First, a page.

Issue November 20, 2007

Film: Beowulf

Beowulf         3 Stars
Starring Brendan Gleeson, Anthony Hopkins, Angelina Jolie, Ray Winstone, Robin Wright Penn and John Malkovich. Directed by Robert Zemeckis. Released by Warner Bros. Pictures. Rated PG-13; 1:53.

“Beowulf” can’t fill out the oversized themes it tries on, but it beats out “300” for the most inventive hack-and-slash title of 2007. Director Robert Zemeckis turns to a staple of literature from high-school reading lists and adopts horror-movie tactics as an effort to jumpstart modern-action movie thrills.

    He succeeds. “300” is a gorgeous big-screen rendering of graphic novelist Frank Miller’s silhouetted drawings. But it also is a stillborn cinematic exercise of hollow speeches and abstract action that sucks wind when its chief aim is to knock the wind out of you. “Beowulf” may not give much weight to its computer-generated action, but Zemeckis’ restless-eye imagery brings creative bends and kinks that are absent from “300.”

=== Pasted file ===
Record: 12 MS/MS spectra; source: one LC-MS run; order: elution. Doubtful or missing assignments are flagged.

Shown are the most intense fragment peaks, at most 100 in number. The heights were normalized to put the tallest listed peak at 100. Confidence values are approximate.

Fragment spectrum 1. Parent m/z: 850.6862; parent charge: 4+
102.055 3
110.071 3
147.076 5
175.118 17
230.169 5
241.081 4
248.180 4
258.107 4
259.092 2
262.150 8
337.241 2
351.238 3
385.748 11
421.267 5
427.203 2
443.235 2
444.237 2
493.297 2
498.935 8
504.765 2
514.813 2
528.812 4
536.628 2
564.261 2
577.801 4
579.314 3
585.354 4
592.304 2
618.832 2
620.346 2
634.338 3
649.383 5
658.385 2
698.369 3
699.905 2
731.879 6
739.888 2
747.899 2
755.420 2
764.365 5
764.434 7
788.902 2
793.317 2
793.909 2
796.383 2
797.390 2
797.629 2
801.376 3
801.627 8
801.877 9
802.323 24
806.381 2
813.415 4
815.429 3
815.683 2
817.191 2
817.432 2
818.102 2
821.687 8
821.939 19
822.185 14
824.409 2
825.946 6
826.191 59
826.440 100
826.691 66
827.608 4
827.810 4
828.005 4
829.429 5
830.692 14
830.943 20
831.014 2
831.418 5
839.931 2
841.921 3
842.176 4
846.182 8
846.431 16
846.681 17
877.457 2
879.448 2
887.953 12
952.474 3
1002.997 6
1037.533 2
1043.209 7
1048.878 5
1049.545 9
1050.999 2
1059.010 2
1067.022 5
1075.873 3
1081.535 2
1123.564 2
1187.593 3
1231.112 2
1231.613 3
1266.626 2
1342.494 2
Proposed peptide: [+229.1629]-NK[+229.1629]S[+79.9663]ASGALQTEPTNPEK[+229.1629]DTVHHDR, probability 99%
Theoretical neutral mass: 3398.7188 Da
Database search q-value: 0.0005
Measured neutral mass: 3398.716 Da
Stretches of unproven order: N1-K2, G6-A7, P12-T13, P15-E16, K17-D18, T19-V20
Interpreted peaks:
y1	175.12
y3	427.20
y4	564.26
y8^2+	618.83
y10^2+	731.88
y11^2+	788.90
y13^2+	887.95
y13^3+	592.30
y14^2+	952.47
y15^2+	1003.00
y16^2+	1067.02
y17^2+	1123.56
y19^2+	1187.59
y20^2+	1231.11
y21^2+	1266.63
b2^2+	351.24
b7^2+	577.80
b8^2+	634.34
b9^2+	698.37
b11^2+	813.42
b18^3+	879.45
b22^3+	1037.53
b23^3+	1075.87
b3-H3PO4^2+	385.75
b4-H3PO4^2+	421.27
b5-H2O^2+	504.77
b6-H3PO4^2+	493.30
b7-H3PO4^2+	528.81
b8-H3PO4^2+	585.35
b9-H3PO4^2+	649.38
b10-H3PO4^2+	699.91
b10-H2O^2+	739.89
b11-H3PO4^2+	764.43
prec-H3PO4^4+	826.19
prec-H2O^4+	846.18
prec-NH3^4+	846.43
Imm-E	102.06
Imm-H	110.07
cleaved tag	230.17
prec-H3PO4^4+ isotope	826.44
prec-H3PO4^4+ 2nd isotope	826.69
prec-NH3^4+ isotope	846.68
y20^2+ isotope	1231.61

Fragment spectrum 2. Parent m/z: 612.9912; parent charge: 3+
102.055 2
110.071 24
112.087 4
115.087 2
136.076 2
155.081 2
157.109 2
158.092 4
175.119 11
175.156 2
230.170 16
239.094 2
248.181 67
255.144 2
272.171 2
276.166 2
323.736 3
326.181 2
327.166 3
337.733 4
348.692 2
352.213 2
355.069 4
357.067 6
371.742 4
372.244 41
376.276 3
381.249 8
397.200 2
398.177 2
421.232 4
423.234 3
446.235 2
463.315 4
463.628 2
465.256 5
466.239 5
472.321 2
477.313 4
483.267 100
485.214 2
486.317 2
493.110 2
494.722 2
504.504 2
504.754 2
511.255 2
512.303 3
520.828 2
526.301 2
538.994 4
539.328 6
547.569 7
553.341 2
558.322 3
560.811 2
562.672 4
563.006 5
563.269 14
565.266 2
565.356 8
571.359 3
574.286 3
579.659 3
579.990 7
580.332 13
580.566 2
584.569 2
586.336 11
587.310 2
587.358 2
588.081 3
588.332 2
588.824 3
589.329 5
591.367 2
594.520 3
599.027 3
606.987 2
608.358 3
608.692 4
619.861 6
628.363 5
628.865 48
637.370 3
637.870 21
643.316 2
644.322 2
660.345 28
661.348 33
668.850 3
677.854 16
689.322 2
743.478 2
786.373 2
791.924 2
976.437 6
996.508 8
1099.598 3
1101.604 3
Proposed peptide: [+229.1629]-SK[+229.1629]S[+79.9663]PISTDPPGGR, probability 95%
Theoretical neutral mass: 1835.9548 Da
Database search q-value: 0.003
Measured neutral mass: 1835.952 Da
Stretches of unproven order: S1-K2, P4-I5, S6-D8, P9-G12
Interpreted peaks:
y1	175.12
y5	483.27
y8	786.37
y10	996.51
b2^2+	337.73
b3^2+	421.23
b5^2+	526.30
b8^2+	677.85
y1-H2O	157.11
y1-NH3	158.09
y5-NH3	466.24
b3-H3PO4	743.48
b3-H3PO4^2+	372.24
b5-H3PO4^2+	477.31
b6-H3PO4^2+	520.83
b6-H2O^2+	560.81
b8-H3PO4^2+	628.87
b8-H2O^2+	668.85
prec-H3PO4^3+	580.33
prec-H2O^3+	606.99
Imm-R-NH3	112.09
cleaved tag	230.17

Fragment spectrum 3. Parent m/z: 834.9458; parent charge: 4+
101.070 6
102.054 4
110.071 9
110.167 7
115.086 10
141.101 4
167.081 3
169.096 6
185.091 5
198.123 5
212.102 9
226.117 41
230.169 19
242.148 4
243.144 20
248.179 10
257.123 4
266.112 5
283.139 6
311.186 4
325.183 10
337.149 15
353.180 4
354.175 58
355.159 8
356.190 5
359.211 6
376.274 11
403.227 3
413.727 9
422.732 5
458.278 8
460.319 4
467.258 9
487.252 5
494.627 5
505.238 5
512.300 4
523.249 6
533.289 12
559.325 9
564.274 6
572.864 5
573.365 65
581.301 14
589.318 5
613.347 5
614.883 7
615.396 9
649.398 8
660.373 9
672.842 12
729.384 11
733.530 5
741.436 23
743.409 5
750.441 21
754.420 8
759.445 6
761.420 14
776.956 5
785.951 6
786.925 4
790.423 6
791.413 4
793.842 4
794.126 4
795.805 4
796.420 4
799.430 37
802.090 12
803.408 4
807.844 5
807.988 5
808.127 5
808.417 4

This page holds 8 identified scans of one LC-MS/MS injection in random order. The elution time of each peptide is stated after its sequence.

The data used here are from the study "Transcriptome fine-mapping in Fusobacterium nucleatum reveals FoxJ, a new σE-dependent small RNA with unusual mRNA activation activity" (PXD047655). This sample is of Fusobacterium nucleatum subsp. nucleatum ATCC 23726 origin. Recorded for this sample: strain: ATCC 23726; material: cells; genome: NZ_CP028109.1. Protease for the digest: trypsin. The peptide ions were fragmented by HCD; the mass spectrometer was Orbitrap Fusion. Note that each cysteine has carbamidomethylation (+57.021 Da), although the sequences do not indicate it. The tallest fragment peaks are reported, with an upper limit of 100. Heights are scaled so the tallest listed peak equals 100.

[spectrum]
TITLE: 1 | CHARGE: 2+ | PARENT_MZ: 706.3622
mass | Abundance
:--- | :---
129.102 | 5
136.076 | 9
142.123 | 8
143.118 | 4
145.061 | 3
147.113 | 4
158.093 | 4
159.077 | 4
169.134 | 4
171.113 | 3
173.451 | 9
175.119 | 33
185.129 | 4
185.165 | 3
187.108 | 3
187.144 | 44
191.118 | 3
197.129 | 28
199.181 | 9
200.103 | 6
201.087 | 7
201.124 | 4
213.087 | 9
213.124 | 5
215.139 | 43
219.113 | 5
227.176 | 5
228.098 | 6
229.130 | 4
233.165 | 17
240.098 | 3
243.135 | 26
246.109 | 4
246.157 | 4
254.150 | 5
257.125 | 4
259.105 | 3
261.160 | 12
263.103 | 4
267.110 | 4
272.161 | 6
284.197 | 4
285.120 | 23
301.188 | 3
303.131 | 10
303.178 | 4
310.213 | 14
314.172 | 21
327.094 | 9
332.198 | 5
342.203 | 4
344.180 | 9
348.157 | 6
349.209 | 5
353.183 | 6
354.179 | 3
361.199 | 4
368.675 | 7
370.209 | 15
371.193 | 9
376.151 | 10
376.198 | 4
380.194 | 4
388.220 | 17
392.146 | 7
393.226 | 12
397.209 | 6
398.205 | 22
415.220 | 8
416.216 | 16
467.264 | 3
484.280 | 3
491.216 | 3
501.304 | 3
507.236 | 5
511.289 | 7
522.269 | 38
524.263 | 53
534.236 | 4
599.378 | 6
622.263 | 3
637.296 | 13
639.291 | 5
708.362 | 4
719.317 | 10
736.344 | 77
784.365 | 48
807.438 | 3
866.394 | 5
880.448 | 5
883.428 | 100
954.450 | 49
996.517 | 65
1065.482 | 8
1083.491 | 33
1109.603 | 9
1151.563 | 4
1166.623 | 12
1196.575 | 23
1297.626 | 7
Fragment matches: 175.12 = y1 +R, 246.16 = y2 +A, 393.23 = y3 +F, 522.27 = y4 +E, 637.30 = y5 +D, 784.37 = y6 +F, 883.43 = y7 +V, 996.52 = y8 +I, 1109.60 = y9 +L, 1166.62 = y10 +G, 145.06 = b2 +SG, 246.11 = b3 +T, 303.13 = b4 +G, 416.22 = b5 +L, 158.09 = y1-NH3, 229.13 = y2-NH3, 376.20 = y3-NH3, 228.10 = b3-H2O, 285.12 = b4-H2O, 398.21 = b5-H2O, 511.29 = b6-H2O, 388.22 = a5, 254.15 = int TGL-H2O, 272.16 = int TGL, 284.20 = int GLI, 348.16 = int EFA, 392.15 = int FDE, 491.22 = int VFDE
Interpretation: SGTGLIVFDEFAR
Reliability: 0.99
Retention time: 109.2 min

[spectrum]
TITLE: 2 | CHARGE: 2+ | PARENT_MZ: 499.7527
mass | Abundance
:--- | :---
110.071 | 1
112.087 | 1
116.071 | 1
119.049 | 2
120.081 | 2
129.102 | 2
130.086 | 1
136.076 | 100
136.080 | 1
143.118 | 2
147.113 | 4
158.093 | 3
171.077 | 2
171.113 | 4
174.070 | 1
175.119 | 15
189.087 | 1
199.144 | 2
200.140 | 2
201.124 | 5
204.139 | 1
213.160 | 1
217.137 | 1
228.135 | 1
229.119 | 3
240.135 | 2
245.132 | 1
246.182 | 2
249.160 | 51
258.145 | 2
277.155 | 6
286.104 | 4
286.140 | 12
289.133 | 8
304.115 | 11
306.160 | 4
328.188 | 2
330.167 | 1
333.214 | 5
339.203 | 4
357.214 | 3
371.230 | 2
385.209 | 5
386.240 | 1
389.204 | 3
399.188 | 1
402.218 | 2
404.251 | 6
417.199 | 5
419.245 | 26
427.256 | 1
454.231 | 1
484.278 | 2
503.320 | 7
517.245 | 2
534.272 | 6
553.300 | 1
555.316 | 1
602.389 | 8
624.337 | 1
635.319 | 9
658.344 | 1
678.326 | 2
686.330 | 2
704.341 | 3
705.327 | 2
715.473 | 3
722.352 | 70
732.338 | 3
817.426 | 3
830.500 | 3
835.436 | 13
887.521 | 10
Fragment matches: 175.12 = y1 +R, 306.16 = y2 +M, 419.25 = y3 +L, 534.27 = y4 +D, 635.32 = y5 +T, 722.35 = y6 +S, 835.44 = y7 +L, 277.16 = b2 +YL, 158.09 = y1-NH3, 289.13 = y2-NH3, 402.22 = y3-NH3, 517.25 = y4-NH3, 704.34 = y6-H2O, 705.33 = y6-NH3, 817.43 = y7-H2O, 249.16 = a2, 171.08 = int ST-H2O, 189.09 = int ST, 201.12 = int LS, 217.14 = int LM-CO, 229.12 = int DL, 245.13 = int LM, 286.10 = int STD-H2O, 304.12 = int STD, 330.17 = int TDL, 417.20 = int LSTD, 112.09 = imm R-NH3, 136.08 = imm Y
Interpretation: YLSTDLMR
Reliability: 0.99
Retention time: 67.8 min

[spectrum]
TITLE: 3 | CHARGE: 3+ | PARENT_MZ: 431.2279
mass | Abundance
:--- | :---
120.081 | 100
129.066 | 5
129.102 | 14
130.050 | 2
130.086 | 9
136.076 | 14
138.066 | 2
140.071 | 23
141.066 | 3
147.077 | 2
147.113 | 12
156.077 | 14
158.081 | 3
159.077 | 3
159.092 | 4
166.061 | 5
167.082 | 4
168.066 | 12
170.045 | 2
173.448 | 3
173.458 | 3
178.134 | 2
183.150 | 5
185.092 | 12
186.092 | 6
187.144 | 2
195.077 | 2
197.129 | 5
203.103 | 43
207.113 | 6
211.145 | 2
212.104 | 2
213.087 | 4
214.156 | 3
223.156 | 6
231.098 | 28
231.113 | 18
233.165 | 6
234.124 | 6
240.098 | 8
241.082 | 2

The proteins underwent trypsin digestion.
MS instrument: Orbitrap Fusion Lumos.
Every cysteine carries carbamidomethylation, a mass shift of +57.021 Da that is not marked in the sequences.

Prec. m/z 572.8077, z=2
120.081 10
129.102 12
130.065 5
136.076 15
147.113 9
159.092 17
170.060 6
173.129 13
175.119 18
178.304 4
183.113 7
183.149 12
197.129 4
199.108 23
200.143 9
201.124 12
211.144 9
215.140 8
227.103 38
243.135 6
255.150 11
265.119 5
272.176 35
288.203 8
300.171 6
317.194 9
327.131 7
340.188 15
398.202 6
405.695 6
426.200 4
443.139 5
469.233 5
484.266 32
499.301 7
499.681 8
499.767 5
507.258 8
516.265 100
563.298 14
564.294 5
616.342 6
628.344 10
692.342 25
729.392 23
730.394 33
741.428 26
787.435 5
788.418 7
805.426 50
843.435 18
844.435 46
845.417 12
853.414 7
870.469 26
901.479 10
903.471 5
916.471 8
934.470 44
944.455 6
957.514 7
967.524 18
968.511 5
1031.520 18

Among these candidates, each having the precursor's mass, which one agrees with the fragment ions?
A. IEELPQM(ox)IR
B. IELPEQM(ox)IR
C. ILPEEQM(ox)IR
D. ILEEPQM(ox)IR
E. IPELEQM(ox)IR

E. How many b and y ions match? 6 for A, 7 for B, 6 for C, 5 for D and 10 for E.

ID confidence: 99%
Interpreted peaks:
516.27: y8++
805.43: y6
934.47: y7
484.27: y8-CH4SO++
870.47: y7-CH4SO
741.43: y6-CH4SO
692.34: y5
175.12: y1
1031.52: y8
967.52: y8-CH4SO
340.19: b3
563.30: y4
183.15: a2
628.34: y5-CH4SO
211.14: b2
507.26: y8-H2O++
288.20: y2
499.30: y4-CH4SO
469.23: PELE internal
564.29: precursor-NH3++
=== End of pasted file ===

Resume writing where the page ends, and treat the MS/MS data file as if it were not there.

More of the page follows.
The Greek-tragedy themes in “Beowulf” barely stay afloat among the bloodbath of slain warriors. There’s also a lot of mead. Maybe brewpubs across America will rename their beers Wealthow after viewers revel in the surprisingly sexual romps that occur in the movie’s 6th-century Danish beer hall.

    King Hrothgar’s (Anthony Hopkins) bastard son, the touchingly pathetic, flesh-rotting beast Grendel (the Crispin Hellion Glover), crashes an orgy in the making, dicing drunkards in half. A warrior is summoned, and a warrior arrives: Beowulf, crusher of serpents’ skulls, slayer of mountaintop giants.

Grendel’s mother, a creature disturbingly implied through watery reflections, morphs into a naked Angelina Jolie. Being a male, Beowulf (Ray Winstone) thinks with his sword.

The movie uses seduction to prod issues of masculine pride and libido. More important, it gives an older, melancholy Beowulf a reason to fight a dragon. As Beowulf grasps for the beast’s heart, the dragon’s scaly exterior limits his arm’s reach. This is Zemeckis slyly acknowledging the audience’s sweet spot: hazy recognition of emotion, honest recognition of bloodlust.